Webcomic Jones and the Cintiq Skull

If you haven't read enough about how bad the new Tokyo Pop contest contract is read Tom Spurgeon's straightforward breakdown of the various flavors of crap contained within it.  (Lea Hernandez also has links to most of the posts on the subject here.)

Will Wheaton and Greg Williams have a webcomic up about nostalgia — Star Wars action figures to be specific.

Joe Infurnari who does the Eisner-nominated webcomic, The Process, announced he will also be posting a new webcomic titled The Transmigration of Ultra-Lad on the ACT-I-VATE site.

Comics Worth Reading has a short review of the print collection of the webcomic America Jr.

Word Balloons has a review of Kean Soo's Jellaby book.

The Chemistry Set webcomics collective is set to publish an anthology of their comics called No Formula.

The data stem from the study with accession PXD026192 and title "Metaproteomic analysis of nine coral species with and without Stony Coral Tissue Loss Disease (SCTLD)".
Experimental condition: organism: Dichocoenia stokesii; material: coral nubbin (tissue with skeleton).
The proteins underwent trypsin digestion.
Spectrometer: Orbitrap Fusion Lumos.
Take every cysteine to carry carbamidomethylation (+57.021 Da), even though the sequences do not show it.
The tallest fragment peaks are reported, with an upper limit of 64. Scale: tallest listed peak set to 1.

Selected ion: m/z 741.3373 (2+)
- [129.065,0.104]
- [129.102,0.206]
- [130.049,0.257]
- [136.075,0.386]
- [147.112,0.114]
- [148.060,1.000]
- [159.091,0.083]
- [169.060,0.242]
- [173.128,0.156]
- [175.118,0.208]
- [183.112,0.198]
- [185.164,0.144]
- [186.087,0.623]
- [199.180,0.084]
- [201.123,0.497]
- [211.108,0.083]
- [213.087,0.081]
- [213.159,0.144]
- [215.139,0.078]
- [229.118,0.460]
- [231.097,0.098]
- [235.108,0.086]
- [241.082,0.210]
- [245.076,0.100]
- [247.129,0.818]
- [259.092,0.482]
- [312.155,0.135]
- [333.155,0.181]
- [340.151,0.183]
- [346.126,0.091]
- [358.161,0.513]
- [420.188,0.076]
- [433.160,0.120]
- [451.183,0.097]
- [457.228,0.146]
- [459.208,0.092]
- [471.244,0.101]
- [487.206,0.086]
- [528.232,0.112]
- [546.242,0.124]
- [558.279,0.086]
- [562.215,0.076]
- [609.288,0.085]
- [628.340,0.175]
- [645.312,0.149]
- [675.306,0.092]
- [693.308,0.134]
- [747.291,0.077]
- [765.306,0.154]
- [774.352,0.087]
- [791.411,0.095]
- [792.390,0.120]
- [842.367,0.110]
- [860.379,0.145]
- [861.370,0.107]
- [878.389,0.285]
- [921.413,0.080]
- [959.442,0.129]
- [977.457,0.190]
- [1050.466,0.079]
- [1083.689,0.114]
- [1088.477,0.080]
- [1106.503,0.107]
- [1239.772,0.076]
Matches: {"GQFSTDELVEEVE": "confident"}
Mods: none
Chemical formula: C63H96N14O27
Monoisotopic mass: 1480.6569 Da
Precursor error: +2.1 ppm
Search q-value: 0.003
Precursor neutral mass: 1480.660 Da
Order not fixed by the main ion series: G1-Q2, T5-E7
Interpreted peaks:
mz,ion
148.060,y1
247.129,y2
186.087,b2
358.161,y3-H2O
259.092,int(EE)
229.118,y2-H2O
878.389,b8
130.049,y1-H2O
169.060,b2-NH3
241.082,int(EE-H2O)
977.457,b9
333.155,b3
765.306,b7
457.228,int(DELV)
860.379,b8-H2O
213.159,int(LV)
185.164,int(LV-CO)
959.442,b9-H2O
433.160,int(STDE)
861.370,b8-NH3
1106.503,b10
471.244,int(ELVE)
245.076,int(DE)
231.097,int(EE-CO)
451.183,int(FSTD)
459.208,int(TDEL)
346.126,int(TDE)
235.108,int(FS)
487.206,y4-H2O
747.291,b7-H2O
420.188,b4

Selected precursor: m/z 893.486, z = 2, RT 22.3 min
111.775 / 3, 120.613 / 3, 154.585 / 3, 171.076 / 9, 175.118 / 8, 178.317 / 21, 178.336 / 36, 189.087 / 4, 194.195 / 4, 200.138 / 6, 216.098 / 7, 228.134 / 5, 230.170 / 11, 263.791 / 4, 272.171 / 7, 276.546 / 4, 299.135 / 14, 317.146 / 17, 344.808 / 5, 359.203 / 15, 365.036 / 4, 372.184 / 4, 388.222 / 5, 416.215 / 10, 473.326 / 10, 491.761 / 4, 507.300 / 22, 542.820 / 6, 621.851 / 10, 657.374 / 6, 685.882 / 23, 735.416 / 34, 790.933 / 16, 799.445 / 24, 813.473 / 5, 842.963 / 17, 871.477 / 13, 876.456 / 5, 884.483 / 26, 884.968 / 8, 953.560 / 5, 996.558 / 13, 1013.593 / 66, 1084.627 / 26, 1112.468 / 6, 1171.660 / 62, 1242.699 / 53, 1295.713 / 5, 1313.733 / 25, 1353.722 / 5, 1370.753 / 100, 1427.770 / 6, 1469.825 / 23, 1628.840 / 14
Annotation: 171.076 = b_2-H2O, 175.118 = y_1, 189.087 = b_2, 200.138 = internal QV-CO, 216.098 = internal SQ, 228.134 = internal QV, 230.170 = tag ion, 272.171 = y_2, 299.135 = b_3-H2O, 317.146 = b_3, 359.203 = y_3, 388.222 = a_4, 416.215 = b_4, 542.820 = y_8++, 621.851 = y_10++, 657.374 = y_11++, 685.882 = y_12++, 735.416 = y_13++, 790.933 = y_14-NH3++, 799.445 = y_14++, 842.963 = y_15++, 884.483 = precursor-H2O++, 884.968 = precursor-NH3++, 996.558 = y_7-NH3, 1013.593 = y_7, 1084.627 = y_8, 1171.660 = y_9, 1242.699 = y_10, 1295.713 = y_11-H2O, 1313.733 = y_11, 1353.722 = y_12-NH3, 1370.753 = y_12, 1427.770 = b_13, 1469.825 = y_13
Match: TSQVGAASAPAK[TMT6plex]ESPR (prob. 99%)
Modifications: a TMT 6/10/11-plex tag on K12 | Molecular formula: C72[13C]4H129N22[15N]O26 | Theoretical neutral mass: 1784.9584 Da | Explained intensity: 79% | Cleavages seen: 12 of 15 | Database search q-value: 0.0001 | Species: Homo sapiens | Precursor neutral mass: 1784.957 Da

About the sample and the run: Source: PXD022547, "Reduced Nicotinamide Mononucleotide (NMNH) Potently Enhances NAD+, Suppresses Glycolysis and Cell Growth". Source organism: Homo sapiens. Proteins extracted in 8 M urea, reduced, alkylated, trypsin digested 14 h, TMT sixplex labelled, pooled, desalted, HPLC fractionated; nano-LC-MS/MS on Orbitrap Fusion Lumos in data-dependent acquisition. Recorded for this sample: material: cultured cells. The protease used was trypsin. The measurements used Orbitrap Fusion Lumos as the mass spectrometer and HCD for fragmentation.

I really like this t-shirt from Dorothy Gambrell (Cat and Girl).

NerdWorld has a post up about the freshly released Penny Arcade game and the almost here Homestar Runner game.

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Evan Dham has finished his webcomic novel Rice Boy.


Rob Clough does short reviews of a whole bunch of webcomics over at Sequart.

Mr Myth talks up Chainmail Bikini and Darths and Droids.


Neil Gaiman points out some trademarks issues and links to recent comics-related issues.


Microsoft has Steve Niles, Dr. Revolt; Kime Buzzelli; and Gary Panter working on a graphic novel for the Zune called The Lost Ones.  Wow… I guess Microsoft tries a lot of things but turning the Zune into a comics reader is surpising to me. (h/t Journalista!)


Jason Boog collects links to advice on how to promote your writing which seems pretty applicable to comics.

Shannon Wheeler (Too Much Coffee Man) also throws out some self-promotion ideas he’s considering.